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The mysteries of auto-body painting

Issued on 29 April 2015

Bernard Derelle retired in 2010 after nearly 40 years working as an engineer in the field of auto-body paint and rust-proofing for Peugeot, which later became PSA.

Today at the General Auto-Body Methods department, Paint division, and before he writes a book on these subjects, should his retirement activities allow it, he gives us a first glimpse of a few mysteries surrounding auto-body painting.

Paint’s mission is to magnify the beauty of auto bodies. The style must be shown to its best advantage by its shine,

and the reflections on the elegant colored shapes. So, the history of paint is linked to that of auto bodies.

In the beginning, automobiles were based on a horse-drawn carriage body, onto which a combustion engine was grafted. While the internal framework was still made of wood, the outer skin was soon made out of sheet metal, out of concerns for costs and serial production.The painting technique also stemmed from that used on horse carriages: brush application. Then, an increasingly rapid pace and concerns about production costs led to a search for faster techniques.

Reading technical reports from the Doubs factories tells us a lot about the evolution of these techniques. They contain the foundations of Peugeot policy:

* listening to criticism by the customers,
* that criticism being taken into account by a manager selected by the bosses,
* the proposal of solutions,
* trials and costings before application in production,
* following up on the issue through a series of reports,
* the constant focus on lowering production costs.

You have to keep a watchful eye out in any given paragraph for comments by this or that director who gives us insights into the evolution of techniques. It is noted that gun painting has been used for bike frames in 1919 at the Beaulieu plant.

In Mandeure plant, which manufactured auto bodies in the former Gauthier coach factory, applied paint by “vaporization” as early as January 1920.

At the same time, management was complaining of the lack of expert painters… and farther along stated that the development of the DeVilbiss “devices” (doubtless spray guns) was to be speeded up to make up for the lack of painters. That indicates that the experts in question were “brush” painters and that spray-gun application was expected to hire less-qualified personnel, who could certainly be trained more quickly.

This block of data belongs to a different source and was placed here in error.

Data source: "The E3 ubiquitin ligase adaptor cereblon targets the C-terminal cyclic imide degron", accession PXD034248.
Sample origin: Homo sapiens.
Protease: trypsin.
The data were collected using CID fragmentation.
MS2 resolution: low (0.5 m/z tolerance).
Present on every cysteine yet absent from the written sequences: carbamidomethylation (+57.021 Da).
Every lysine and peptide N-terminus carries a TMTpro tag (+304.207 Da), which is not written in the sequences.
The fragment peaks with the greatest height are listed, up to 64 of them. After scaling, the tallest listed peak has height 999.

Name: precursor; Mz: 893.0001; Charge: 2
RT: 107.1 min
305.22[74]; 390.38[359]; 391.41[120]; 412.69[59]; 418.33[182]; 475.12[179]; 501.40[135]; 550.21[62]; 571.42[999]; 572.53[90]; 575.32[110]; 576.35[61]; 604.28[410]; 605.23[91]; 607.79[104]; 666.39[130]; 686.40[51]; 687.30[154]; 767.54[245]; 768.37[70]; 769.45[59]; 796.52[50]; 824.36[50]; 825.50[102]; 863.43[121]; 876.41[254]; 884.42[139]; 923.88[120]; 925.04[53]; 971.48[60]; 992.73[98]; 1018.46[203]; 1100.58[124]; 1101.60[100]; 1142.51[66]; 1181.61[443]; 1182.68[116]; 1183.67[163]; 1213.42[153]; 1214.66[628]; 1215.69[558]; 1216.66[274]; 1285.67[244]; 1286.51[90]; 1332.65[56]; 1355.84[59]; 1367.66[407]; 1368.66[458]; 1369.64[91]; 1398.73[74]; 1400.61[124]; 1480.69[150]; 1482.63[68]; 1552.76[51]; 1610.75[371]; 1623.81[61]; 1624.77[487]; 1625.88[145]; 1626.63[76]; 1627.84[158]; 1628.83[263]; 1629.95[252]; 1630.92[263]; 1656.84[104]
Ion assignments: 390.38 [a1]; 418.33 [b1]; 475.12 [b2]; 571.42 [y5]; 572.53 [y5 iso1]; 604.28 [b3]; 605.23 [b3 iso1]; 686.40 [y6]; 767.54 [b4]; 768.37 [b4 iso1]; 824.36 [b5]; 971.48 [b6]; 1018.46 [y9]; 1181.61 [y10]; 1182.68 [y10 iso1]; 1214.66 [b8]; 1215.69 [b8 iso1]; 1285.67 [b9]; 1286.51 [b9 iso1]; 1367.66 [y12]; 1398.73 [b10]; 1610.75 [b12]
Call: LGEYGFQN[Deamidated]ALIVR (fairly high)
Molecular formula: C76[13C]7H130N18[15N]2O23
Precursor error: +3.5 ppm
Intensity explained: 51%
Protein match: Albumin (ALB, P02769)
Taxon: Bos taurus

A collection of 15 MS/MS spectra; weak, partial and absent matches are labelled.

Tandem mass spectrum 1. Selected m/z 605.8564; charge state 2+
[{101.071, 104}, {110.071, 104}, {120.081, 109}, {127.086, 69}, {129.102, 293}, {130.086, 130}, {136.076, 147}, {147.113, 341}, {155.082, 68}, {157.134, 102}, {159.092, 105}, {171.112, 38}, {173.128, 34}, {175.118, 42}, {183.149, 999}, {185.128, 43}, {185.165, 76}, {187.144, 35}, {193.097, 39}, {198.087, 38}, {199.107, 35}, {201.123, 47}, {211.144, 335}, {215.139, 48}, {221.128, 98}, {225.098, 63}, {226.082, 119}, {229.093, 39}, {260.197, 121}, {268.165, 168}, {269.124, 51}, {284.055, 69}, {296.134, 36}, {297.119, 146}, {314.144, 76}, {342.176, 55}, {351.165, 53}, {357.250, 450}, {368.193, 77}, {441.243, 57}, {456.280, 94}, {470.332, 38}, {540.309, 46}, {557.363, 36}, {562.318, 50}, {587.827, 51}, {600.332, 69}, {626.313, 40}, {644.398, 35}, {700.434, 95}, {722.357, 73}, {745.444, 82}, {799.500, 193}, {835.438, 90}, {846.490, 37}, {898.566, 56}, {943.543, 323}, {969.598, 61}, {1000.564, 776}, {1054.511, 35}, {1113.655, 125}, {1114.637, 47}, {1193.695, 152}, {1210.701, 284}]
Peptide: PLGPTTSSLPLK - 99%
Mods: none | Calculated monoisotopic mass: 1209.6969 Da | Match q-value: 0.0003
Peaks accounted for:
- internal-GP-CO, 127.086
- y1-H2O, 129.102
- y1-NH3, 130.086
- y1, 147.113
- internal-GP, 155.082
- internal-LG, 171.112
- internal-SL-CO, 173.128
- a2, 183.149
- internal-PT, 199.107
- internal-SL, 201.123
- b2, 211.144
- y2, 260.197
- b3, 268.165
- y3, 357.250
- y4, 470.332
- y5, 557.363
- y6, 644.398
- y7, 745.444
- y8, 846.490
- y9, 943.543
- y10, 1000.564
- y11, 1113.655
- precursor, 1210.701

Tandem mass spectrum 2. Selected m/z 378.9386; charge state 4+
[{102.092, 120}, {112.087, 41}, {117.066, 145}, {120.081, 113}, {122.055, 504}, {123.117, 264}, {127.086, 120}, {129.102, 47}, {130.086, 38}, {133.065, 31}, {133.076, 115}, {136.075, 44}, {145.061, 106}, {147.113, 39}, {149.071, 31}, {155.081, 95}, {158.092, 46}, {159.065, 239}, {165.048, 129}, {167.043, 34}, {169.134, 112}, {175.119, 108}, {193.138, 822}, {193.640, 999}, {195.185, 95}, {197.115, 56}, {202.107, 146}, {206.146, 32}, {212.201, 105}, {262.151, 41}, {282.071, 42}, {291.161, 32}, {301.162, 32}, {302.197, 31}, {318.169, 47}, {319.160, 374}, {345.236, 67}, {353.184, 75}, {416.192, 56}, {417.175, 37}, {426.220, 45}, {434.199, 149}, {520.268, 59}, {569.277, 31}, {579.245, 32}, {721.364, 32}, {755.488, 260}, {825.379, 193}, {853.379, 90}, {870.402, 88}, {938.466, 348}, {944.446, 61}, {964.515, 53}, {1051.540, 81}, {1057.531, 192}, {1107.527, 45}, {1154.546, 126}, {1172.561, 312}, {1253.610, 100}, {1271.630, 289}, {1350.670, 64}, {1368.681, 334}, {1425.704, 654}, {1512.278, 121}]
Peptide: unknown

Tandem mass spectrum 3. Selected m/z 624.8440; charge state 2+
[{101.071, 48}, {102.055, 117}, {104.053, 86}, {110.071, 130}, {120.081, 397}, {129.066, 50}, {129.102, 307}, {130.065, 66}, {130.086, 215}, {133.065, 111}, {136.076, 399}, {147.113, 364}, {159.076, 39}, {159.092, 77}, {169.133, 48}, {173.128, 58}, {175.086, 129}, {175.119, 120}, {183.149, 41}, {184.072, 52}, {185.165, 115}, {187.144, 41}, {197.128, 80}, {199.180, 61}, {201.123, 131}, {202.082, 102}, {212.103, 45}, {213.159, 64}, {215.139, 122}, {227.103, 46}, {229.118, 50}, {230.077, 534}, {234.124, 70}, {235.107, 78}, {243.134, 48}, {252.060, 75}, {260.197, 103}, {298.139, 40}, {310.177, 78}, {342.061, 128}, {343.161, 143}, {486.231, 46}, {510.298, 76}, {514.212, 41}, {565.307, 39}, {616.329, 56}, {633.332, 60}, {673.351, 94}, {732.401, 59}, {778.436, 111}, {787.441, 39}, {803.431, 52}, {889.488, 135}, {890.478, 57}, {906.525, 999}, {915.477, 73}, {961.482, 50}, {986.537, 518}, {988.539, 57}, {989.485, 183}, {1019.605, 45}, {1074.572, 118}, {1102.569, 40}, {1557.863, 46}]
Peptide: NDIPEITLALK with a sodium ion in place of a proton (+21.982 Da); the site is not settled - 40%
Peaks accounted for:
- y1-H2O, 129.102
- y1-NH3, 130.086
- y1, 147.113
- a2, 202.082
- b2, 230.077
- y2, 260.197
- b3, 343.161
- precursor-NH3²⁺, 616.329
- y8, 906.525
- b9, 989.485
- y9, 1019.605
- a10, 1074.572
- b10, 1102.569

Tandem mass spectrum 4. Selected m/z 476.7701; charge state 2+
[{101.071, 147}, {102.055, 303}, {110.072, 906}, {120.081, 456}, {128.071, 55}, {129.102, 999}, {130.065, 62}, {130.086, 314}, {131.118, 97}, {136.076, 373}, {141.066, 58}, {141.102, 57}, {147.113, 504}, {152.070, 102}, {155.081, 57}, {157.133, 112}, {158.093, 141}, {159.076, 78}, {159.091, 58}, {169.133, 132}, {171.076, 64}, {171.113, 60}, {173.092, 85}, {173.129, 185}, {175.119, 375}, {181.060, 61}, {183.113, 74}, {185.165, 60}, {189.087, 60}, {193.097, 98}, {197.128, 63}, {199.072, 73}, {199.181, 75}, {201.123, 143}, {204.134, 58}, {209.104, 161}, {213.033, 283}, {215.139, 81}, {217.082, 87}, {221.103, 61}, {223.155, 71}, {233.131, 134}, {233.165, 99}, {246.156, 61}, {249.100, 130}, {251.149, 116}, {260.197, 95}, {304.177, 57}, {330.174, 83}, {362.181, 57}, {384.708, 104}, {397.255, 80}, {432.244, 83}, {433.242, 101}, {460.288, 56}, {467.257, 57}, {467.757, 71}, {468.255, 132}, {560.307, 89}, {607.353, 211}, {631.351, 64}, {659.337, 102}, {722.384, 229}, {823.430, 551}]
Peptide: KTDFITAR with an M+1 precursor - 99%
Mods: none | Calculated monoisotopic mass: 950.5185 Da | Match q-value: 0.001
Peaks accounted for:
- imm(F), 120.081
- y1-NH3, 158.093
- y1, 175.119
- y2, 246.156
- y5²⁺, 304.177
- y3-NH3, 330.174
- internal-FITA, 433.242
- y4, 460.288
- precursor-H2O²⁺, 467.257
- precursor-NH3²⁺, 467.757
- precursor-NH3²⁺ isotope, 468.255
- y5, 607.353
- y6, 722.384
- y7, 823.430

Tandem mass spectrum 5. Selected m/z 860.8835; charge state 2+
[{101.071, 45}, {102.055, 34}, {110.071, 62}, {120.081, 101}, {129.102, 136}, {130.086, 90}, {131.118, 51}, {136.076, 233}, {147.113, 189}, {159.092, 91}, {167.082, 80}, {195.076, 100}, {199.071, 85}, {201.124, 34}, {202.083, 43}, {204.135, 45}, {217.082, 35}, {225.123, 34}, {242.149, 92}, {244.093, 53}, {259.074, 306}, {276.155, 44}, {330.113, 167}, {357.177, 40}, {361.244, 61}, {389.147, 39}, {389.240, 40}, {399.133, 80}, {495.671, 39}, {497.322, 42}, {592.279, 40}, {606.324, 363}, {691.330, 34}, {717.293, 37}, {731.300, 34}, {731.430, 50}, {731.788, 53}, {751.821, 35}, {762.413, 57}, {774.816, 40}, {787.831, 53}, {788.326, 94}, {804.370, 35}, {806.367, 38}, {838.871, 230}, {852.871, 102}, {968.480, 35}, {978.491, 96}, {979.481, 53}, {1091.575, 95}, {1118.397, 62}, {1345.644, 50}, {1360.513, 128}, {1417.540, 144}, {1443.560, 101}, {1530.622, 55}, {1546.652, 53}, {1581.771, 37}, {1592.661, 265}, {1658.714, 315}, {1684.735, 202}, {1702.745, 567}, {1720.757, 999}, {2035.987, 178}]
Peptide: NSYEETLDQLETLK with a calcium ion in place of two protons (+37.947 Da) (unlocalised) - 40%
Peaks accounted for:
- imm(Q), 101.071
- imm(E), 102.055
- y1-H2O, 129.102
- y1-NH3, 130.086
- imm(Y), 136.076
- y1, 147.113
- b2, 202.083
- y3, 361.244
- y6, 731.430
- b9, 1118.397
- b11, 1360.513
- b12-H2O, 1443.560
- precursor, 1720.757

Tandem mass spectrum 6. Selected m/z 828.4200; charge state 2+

Later we learn that, in March 1921 in Mandeure: “we have built a guttered table to recover the varnish used in the FLOCO devices”.

What are they talking about?

This technique is explained in a German publication from the late 1920s, a translation of an English work by Charles E. Oliver. It consists of “giessen” and “flow-coating” in English, hence the term FLOCO seen above!

The paint arrived by gravity onto a device from which it flowed between two correctly spaced lips. The surplus flowed off by gravity and was recovered in gutters in the lower portion, then recycled.

This process was used in Mandeure in December 1924. The guttered table was underneath the auto body which was being painted. It recovered the excess paint.

this picture shows a worker using this tool. It “seems” that this shows the application of varnish on the body of the model 177B which had already received a coat of black paint.

The applicator, which looks like a clothes iron, extrudes the paint, which literally washed over the body and… the surplus flowed into the gutter set in the lower portion.

In 2013, we wonder about the upside of this process. The only advantage must be the lack of mist, because there was no spray. You will also note that the body being painted has a backseat! As for the rest, there are only disadvantages:

– paint or varnish drips causes visual flaws requiring touch-ups which results in high labor costs,
– flowing varnish picks up dust which creates further flaws during renewed application.

Because the price was already deemes to “increased considerably” compared with the usual technique, there were plans to carry out a study of the cost-quality relationship.

The archives make no further mention of it, and no other photo shows this bizarre instrument. From then on, only the spray gun was used.

Thomas DeVilbiss invented the spray gun in 1907 in the United States, but France didn’t get left behind. In May 1925, technical reports mention: “the flat-spray LEBARON paint guns, Chromographe N°9 model, have a yield 20% greater than DeVilbiss guns…” Profitability, then and always, profitability!

Here it is in use on a 172BC body  in 1924 in Audincourt.

The next article will be devoted to the foreign terms used in auto body construction and painting, and whose origin has been lost over time.